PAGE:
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The art of secular dying

The art of secular dying

When Stephen Hawking died recently, a report echoed around the internet that he had rejected atheism in his last hours and turned to God. The story was utterly false; Hawking experienced no such deathbed conversion. Similar spurious accounts circulated after the deaths of other notoriously secular figures, including Christopher Hitchens and, back in the day, Charles Darwin.

It’s pretty clear what lies behind these fabrications. Many people with religious faith have a hard time understanding how secular souls can find peace in the face of death. What might an unbeliever possibly find that could be as comforting as the prospect of a blissful afterlife? Wouldn’t their distress naturally lead the godless to faith? And, of course, there have been genuine instances of deathbed conversions—whether the result of grace, inspiration, or just a last-minute Pascal wager.

The topic of secular dying has been on my mind for a while now. In the middle of 2016, I learned that an incurable cancer had taken lodging inside me. (Newfangled treatments that alter the immune system have stalled the cancer’s progress, at least for now, and given me more time than expected.) As I tried to sort things out, I thought of two scenes from the verge of secular death. One was fictional: Lord Marchmain, the bitter apostate from Evelyn Waugh’s Brideshead Revisited, made a sign of the cross as he received last rites, shortly before he died. The other scene came from a family memory. My younger brother Grant, an atheist through and through, was under hospice care with only another day or two to live. We gathered around him, keeping a fire going in the chilly living room, as he lay on the hospice bed. Strong opiates had done their work; we all assumed he would never regain consciousness. But when one of my sisters said something about “after he dies,” Grant suddenly burst out with his last words: “I don’t want to die!”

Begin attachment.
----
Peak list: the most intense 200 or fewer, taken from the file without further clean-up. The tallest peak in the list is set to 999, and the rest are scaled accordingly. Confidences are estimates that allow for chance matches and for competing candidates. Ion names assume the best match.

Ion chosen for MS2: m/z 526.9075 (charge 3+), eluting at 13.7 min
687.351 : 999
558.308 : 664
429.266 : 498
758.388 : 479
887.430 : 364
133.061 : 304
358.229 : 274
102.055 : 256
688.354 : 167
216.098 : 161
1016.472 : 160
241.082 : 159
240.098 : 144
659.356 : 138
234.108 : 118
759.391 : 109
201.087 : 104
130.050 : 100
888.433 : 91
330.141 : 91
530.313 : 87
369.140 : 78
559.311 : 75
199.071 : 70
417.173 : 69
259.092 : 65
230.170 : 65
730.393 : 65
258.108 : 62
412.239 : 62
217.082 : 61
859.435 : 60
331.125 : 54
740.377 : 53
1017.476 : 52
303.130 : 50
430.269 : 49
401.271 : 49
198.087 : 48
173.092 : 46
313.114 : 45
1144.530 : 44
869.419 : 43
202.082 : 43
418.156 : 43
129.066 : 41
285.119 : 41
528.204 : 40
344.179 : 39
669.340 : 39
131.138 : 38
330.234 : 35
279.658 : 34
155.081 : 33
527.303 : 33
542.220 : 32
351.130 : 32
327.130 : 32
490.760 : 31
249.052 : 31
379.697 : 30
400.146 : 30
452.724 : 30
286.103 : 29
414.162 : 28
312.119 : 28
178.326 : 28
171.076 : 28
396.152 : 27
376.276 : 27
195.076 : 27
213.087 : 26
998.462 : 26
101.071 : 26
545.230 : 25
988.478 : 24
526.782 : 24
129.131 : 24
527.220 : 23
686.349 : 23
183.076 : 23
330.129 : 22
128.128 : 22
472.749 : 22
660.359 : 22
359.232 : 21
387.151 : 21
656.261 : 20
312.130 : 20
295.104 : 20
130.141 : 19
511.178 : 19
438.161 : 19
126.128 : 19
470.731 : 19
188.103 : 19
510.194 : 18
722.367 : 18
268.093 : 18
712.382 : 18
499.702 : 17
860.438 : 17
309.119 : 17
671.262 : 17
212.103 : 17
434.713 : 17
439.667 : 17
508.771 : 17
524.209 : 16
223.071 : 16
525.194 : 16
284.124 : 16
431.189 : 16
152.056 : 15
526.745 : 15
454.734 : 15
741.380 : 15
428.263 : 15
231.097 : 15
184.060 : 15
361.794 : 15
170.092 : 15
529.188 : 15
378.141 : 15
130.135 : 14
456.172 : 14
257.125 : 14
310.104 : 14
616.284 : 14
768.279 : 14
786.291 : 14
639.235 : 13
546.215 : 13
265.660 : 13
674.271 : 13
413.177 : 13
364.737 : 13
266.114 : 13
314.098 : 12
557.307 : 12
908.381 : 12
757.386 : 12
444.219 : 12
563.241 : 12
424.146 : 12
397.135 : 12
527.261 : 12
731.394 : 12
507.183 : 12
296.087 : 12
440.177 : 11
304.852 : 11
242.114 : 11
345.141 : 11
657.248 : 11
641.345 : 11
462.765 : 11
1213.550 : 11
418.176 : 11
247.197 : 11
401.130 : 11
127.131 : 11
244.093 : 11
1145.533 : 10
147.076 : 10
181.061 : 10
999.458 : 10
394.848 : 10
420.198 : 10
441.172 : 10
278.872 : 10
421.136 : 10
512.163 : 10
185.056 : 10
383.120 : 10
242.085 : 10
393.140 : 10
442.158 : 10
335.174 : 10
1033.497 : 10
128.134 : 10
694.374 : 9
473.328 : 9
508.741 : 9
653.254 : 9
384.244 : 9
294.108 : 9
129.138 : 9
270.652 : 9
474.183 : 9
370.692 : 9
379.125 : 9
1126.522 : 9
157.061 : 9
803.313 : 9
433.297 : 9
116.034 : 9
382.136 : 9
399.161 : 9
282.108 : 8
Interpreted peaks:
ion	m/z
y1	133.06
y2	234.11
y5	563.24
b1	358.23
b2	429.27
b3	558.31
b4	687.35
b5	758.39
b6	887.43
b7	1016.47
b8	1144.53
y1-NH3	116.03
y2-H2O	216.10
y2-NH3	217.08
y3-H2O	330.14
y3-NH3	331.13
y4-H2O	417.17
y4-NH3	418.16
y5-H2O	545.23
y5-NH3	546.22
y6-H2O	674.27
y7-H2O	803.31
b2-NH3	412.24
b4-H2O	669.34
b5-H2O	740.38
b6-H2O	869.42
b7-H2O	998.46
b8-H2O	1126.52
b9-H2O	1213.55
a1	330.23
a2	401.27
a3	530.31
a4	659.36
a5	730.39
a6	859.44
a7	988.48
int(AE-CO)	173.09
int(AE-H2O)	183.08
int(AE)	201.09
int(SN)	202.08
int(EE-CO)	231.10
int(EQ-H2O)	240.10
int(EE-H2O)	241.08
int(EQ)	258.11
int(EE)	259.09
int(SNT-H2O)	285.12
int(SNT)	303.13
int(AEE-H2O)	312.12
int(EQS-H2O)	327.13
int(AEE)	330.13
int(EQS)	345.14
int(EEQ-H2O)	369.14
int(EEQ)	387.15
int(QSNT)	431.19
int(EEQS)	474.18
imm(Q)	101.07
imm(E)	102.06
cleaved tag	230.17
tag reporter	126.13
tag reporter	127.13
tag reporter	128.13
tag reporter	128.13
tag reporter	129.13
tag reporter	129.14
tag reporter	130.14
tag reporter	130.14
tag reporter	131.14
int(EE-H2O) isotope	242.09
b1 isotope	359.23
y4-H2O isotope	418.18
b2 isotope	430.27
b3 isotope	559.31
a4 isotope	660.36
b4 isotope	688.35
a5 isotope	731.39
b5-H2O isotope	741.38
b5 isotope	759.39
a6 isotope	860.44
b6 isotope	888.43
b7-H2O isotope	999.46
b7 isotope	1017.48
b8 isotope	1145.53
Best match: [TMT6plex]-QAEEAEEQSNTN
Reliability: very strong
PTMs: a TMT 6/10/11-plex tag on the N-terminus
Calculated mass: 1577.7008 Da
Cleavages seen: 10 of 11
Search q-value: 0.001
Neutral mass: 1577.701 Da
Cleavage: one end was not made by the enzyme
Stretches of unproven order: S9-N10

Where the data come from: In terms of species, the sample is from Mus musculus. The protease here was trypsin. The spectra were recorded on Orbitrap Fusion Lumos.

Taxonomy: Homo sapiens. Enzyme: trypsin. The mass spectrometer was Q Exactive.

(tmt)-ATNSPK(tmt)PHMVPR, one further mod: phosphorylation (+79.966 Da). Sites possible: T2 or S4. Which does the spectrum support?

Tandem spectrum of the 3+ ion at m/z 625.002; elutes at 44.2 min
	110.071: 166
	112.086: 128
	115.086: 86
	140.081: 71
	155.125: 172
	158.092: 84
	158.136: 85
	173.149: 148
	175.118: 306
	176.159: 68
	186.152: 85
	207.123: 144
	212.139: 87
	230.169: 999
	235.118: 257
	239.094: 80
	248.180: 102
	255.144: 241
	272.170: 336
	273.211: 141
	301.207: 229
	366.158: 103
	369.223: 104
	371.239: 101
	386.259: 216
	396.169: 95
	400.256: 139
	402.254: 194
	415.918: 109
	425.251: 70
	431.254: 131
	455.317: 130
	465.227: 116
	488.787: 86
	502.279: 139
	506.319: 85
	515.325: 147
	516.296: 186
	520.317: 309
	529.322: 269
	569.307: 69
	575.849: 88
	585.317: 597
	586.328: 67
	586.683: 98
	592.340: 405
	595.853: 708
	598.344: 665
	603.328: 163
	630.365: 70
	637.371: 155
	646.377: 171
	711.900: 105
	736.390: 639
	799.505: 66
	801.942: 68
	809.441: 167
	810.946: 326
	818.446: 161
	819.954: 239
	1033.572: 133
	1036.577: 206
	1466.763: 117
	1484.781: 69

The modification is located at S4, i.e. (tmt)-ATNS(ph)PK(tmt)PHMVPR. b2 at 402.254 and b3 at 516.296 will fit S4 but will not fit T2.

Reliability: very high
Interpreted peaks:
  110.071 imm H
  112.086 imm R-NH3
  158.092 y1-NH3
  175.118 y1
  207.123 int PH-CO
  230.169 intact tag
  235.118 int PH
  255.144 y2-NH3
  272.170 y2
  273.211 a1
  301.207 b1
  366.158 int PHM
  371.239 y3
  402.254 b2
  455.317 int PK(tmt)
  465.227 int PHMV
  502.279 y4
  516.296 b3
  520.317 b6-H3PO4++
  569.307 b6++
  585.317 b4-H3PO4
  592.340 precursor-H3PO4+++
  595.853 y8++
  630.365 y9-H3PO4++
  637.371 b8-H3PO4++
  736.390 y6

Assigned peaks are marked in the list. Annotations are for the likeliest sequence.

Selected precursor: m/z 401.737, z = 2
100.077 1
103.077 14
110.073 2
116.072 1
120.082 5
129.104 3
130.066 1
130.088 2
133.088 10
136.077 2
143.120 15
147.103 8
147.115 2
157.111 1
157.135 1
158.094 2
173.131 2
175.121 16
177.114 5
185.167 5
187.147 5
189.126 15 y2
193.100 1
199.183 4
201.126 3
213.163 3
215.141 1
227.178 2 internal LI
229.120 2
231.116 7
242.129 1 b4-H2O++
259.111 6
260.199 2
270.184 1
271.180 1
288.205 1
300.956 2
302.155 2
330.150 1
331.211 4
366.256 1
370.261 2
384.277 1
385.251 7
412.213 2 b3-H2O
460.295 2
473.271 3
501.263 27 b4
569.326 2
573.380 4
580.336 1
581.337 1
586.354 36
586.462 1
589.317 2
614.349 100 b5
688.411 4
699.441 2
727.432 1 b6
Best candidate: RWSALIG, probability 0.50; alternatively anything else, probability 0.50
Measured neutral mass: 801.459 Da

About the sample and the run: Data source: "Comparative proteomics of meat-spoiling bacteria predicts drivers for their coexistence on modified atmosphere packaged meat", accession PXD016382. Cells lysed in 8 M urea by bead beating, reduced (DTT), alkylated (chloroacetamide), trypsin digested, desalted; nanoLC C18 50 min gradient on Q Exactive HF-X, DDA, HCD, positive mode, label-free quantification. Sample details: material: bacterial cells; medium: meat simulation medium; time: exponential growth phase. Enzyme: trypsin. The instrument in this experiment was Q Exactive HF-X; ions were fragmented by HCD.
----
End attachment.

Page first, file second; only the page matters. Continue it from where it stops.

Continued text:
My challenge: find equanimity and some sense of cosmic resolution—which my brother apparently did not find—but without Lord Marchmain’s sacramental revival of faith. It’s not an easy thing to do. You might think that the warming support of family and friends would be a key to peace of mind, and anyone (secular or faithful) can find nourishment there. But here’s the problem: the more you focus on the people you love, the more unhappy you feel about leaving them for good.

As fate had it, when I received my diagnosis, I was writing an essay about “psychedelic last rites.” I was comparing the Catholic sacrament of extreme unction with a secular counterpart that deployed psychiatrists and psychedelic drugs instead of priests and oil. Scientists in the 1960s had experimented with LSD as therapy for terminal cancer patients who suffered from depression. The clinical trials showed promising results. But LSD was soon overwhelmed by bad publicity and regulatory opprobrium, and these experiments ceased. Recently, a few new psychedelic trials have begun, this time mainly with psilocybin. Again, results look quite promising.

I didn’t feel much of a need to participate in such a trial. I had studied the reports of both the early and the recent experiments, and I had my own psychedelic memories to draw on. My trips had happened long ago, in college, but the memories remained vivid. Facing death, I sought peace of mind by reviving my psychedelic insights and comparing them with what the clinical subjects reported about their therapy.